A party organizes their list from top to bottom. If only one person is elected from a list, (s)he comes from the top, or head of that list. Remaining candidates are picked going further down the list, alternating between men and women, depending how many persons are voted in from each party.
No one at the bottom of a list will go to Brussels, but the “head of the list” may just. Many candidates on the bottom of lists are unknown nationally and simply fill places so their party has the required 79. Lists are known by their head name, or their party, such as the Macron list or the LREM list, an abbreviation for his party, The Republic on the March.
This French national vote by about 47,000,000 persons is always split between many parties. No one party takes anywhere near all 79 seats. Votes are tallied and split by the proportion in which people voted nationally, but a party needs at least 5% of the total vote in order to win any MEP‘s.
If 10% of French votes choose the Green Ecology Party list, then 10% of their 79 person list, or seven Greens go to Brussels. This partisan sounding system actually ends up electing a diverse group of MEP’s to represent France. The 2014 elections, with limited turnout, sent representatives of six different French party lists to the EU. Making national choices by party may thus bring more open and diverse participation than many local elections.
Once elected MEP’s start work in Brussels, they do not organize themselves nor are they seated by member state. Party members from each country organize with like-minded parties from other states into groups that resemble pan European parties but they do not always follow national party lines.
To qualify as a group or voting block in the EU Parliament, like-minded MEP’s must number at least 25 and represent a minimum of ¼ of member states. Any individuals without party or in a group too small to qualify fall into the “un-aligned” group, as do non-party representatives in the Maine Legislature. The current EU parliament has eight qualified groups from far left to far right politics, plus the non-aligned.
MEP’s are actually seated in the large semi-circular chamber by group, with the most left leaning to the President’s left and moving across the political spectrum and the chamber towards the right. Colors used to represent the groups in any plan or map start with the most red to the left and move through green and a spectrum of colors ending with the most blue or conservative groups on the far right.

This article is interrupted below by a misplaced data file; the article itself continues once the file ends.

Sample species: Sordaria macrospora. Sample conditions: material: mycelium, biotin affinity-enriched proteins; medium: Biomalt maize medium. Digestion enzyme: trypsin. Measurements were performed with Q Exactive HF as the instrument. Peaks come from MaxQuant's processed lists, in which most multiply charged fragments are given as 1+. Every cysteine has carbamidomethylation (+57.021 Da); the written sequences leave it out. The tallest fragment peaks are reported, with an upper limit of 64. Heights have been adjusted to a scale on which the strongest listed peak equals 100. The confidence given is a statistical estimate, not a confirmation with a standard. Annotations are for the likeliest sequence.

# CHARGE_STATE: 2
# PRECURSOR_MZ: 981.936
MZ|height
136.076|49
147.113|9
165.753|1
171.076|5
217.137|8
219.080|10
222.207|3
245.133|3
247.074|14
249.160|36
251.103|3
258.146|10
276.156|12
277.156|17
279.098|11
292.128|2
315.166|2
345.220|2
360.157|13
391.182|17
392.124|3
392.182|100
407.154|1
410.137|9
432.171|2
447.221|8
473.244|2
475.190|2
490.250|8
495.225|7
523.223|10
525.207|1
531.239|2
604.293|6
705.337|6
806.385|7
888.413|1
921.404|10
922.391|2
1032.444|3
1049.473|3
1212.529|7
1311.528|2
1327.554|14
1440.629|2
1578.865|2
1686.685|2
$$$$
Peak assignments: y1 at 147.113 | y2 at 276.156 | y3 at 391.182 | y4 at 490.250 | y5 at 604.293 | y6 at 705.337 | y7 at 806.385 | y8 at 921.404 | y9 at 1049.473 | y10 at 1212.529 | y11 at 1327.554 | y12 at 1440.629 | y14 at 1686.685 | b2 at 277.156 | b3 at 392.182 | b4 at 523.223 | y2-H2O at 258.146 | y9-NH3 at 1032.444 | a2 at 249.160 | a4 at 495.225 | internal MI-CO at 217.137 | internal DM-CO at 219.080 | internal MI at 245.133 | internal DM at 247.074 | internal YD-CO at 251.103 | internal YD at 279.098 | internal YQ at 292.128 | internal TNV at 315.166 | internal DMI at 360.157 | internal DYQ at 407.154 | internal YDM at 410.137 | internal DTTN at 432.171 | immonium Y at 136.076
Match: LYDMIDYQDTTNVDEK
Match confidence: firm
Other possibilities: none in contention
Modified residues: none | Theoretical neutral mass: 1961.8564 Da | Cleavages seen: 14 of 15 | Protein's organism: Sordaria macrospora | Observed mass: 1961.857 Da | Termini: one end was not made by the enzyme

In the US we chose “red” and “blue” states from an opposite perspective. Far left and Communist groups in Europe have always been associated with red, at least since the Russian revolution.
Held in between national elections, these EU Parliamentary votes give the world a good look at where each country’s politics are heading, as well as a snapshot of tendencies throughout the 28 member union.
So in addition to changing representation throughout the EU Parliament, these cyclical events begin the countdowns to each member state’s next national vote, as do our national midterm elections. That is why so much European news is following this campaign as we approach May 23.
Back briefly to Brexit! The UK’s continued delay in approving a withdrawal plan puts them in the position of still being part of the EU during its Parliamentary elections, which is not where anyone wanted to be at this point.
If by another miracle, British Parliament approves an exit plan by early May, that is also confirmed by the EU Council, who already said their plan is final, it is possible that the UK would not vote for Euro MEP’s this year.
But if Brits remain in their current holding pattern, which has been extended to Halloween, UK voters, as in other member states, will have to vote in a slate of MEP’s to go to the EU Parliament, even if the UK later leaves the union. It should be interesting!